Tanya - I'll have to look at the online classes. We are on the west coast, so sometimes the timing doesn't work out (he claims he could get up for a 6:30am class but I don't want to be the one making sure that happens!)

          Poor kid is my Guinnea pig. And his first year of high school has been tough because his youngest brother was born just after it began. But we continue to roll along, plus he's now considering a partial gap year at home with part-time enrollment a the local community college following his 12th grade year. Time will tell.
          Brit

          Catholic mom to five
          Prospective 2019-2020:
          Ds '01 - College freshman: Thomas Aquinas College
          Ds '03 - 10th grade: MPOA (SFL, biology, Algebra 2), MP 10M lit, US history, and MoDG religion
          Ds '06 - 8th: MP Tiner science (chemistry, physics, and astronomy), 8M lit, 8M Exploring Planet Earth, FFL, ancient history, OLVS 8 Catechism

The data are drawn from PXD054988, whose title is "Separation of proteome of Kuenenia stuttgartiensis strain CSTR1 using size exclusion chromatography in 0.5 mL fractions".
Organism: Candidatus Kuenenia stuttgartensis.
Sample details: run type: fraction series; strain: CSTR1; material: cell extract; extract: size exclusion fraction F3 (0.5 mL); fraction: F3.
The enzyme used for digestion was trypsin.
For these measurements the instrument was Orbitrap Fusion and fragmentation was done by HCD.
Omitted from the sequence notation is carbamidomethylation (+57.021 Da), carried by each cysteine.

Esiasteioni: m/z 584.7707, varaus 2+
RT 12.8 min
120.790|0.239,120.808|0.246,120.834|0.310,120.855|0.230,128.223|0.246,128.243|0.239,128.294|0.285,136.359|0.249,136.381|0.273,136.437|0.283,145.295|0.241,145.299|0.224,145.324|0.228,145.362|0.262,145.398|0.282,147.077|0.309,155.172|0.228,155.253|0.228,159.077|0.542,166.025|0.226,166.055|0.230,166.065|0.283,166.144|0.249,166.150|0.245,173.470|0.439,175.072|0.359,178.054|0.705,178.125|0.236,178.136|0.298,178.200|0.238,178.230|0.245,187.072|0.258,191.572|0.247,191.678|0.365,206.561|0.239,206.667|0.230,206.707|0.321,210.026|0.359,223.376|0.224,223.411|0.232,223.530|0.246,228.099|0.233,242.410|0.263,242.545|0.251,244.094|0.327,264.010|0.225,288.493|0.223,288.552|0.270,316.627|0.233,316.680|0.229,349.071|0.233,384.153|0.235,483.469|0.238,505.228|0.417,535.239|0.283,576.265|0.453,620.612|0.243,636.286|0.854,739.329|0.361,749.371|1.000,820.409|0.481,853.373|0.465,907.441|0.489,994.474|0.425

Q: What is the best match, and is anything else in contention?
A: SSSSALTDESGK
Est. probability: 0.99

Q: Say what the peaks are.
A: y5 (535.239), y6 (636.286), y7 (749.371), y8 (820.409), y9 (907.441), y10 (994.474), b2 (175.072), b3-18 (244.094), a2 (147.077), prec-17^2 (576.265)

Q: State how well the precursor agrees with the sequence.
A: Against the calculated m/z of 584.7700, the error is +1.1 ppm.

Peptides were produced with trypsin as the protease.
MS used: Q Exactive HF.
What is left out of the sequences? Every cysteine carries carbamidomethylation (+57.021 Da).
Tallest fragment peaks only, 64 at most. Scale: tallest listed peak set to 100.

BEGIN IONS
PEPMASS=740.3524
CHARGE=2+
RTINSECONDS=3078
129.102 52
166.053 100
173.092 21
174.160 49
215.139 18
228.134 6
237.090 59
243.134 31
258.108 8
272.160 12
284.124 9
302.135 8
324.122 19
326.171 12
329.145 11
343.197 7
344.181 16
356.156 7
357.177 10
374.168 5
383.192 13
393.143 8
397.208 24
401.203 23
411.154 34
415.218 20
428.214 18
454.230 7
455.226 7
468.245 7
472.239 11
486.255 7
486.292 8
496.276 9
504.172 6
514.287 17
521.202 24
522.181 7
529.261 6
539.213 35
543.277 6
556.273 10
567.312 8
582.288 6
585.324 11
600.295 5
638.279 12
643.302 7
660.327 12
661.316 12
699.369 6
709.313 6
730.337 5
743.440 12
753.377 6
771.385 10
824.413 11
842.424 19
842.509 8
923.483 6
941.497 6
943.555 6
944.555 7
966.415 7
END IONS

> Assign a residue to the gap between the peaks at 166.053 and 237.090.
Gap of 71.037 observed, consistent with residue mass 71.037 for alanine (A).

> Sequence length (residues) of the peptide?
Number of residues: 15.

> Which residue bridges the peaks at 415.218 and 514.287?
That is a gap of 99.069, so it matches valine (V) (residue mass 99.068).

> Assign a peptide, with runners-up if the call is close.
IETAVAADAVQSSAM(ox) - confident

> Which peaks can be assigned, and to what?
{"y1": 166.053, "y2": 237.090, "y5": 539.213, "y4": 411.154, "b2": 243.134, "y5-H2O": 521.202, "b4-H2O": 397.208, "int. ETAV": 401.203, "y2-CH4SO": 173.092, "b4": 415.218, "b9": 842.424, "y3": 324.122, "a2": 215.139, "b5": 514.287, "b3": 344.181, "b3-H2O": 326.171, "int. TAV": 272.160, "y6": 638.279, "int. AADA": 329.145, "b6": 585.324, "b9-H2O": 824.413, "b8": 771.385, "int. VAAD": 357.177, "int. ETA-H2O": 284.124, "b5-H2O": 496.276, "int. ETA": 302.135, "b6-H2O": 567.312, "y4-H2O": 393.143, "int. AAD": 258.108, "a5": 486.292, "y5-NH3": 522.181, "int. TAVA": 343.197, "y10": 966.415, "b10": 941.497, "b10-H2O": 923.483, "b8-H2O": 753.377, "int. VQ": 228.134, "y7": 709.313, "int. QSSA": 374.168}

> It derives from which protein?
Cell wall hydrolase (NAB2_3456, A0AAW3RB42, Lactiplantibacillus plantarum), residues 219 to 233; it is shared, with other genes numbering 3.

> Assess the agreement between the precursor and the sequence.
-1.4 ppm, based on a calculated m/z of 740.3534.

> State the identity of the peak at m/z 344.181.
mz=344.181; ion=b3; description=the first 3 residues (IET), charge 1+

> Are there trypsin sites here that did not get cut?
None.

Dd '10 (Down syndrome) - JrK with SC C adaptations
          Ds '15 - JrK with big sister

          Comment


            #6
            Re: Science for a non-science minded student

            MyLittleWonders,
            Momgineer has given you good advice: Novare Introductory Physics in 10th, Biology in 11th, and Chemistry in 12th. If he has not learned about the periodic table of the elements, I would add a summer review of chapter 6 from Novare Physical Science prior to biology.

            I also agree with Tanya that an MPOA science course would provide great support for him.

            Best wishes!
            Cindy Davis
            Math and science teacher
            HLS - Indianapolis
            Cindy Davis
            Science and Math teacher at Highlands Latin School - Indianapolis
            ds-25 college graduate: autodidact, working to pay the bills
            ds-23 college graduate: 1st year med school
            dd-21 college senior: Nursing

            Comment


              #7
              Re: Science for a non-science minded student

              Originally posted by Benedictine15 View Post
              Following as well!
              Theresa,
              Since your student is younger, I recommend the following sequence:
              8th grade: Novare Physical Science
              9th grade: Novare Introductory Physics
              10th grade: Biology
              11th grade: Chemistry